Pride of Baghdad

Created by: Brian K. Vaughan, Niko Henrichon

Published by: DC/Vertigo

ISBN: 1401203140 (Amazon)

Pages: 136

Genre: Adventure

Pride of Baghdad

Sometimes, out of the blue, I’ll ask my fifteen-month-old daughter: “How does the lion go?” She will then muster up a metric horse-ton of ferocity and give the best little squeak of a Roar that she can manage. It’s pretty thoroughly entertaining. Or at least mildly entertaining. Or at least more entertaining than Pride of Baghdad.

It’s not even that there’s so much anything wrong with Brian K. Vaughan’s WE4. Really, the thing is just rather, well, slight. Shave off 75% of its page count and toss it in a handsome colour anthology of worthwhile comics shorts (maybe a less whimsical version of Flight*) and the story could have been wonderful. As it is though, Vaughan’s sparse story is not enough to stand alone in its hardcover place on the shelf. It doesn’t merit the publisher’s treatment.

Vaughan has two interesting things to say in the book. One (1!), through his use of lions as protagonists, we note that the nature of the beast is a ferocious and arbitrary one, both fickle and dangerous. And two (2!), the story isn’t about the lions.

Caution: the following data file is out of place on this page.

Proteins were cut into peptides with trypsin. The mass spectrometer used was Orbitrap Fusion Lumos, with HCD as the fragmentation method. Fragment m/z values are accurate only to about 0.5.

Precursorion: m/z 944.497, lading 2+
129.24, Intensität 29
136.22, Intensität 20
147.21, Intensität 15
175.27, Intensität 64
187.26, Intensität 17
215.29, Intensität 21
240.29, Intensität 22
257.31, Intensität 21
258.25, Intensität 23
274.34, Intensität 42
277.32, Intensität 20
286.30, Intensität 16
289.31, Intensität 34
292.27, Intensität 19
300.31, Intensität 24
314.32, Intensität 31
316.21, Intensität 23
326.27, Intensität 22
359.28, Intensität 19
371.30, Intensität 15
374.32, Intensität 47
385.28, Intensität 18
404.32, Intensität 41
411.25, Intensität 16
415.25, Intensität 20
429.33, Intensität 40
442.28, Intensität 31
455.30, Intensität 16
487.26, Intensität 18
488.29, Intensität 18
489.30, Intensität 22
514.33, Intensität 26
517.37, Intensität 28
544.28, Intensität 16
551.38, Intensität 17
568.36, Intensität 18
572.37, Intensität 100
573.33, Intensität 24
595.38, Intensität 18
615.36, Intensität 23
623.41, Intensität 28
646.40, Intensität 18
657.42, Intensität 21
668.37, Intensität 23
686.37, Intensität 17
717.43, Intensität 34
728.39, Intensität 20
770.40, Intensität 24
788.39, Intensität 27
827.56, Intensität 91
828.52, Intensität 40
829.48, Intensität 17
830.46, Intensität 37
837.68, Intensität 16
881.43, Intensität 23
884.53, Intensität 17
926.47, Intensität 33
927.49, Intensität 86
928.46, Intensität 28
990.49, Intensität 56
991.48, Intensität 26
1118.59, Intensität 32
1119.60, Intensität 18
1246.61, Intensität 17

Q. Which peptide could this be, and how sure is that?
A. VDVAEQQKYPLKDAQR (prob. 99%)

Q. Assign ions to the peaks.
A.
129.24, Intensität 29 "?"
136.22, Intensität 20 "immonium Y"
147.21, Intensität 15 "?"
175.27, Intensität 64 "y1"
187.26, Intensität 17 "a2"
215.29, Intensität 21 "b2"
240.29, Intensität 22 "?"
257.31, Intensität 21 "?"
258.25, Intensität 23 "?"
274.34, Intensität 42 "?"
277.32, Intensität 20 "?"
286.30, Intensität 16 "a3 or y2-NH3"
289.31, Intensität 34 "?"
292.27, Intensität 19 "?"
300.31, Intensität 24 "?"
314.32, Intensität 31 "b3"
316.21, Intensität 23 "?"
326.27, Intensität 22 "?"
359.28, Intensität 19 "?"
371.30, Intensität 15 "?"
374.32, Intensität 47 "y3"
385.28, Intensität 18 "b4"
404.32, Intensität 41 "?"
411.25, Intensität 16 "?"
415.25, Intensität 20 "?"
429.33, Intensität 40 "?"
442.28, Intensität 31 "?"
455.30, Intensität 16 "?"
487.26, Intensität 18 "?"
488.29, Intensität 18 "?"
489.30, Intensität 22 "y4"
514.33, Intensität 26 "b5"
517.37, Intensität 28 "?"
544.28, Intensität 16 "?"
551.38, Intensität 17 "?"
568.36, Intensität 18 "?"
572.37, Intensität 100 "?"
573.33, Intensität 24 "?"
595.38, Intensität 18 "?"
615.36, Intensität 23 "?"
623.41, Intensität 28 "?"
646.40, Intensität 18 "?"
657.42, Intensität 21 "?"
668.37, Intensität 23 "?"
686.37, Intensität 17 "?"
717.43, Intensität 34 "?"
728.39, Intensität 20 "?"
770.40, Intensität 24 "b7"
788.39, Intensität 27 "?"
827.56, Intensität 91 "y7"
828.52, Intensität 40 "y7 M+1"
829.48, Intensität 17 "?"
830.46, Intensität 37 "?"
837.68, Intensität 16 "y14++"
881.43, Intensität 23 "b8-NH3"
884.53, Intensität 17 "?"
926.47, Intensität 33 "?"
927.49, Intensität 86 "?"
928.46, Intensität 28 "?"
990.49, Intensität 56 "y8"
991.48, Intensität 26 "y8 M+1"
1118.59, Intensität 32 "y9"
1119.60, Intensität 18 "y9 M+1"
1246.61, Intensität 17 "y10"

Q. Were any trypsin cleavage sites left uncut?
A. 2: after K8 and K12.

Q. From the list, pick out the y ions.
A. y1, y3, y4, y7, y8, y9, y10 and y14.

Pride, as the play on terms in its title suggests, is about some lions in the capital of Iraq. This takes place in the early days of America’s second-millennium military extravaganza in Hussein’s country. The U.S. Air Force, in a show of great subtlety, is dropping bombs everywhere. All over the place. Even on the head of giraffes (good aim guys!). Predictably (if only because everything is being bombed), Baghdad’s zoo collects its fair share and animals go flying everywhere. Even animals without wings. Like lions.

So the lions beat feet and aimlessly wander, looking for food and a better life. They really find neither and the lesson turns out to be both trite and affecting. Simultaneously. I think this is where length and format hinder the work. Had it been a less self-involved effort, Vaughan’s moral could have been on point and well-received. Unfortunately, it makes too much of itself and by the time you arrive, you just kind of stand around looking at the wasteland of Baghdad and say to no one in particular, “Huh. Is that it? (No offense Baghdadians.)”

What else then? Uhm, nice art? I guess? Lion rape? A skinned donkey? Uh huh.

*note: actually, with the theme of the jets freeing the lions, it probably would have sat pretty comfortably in a volume of Flight.

 

 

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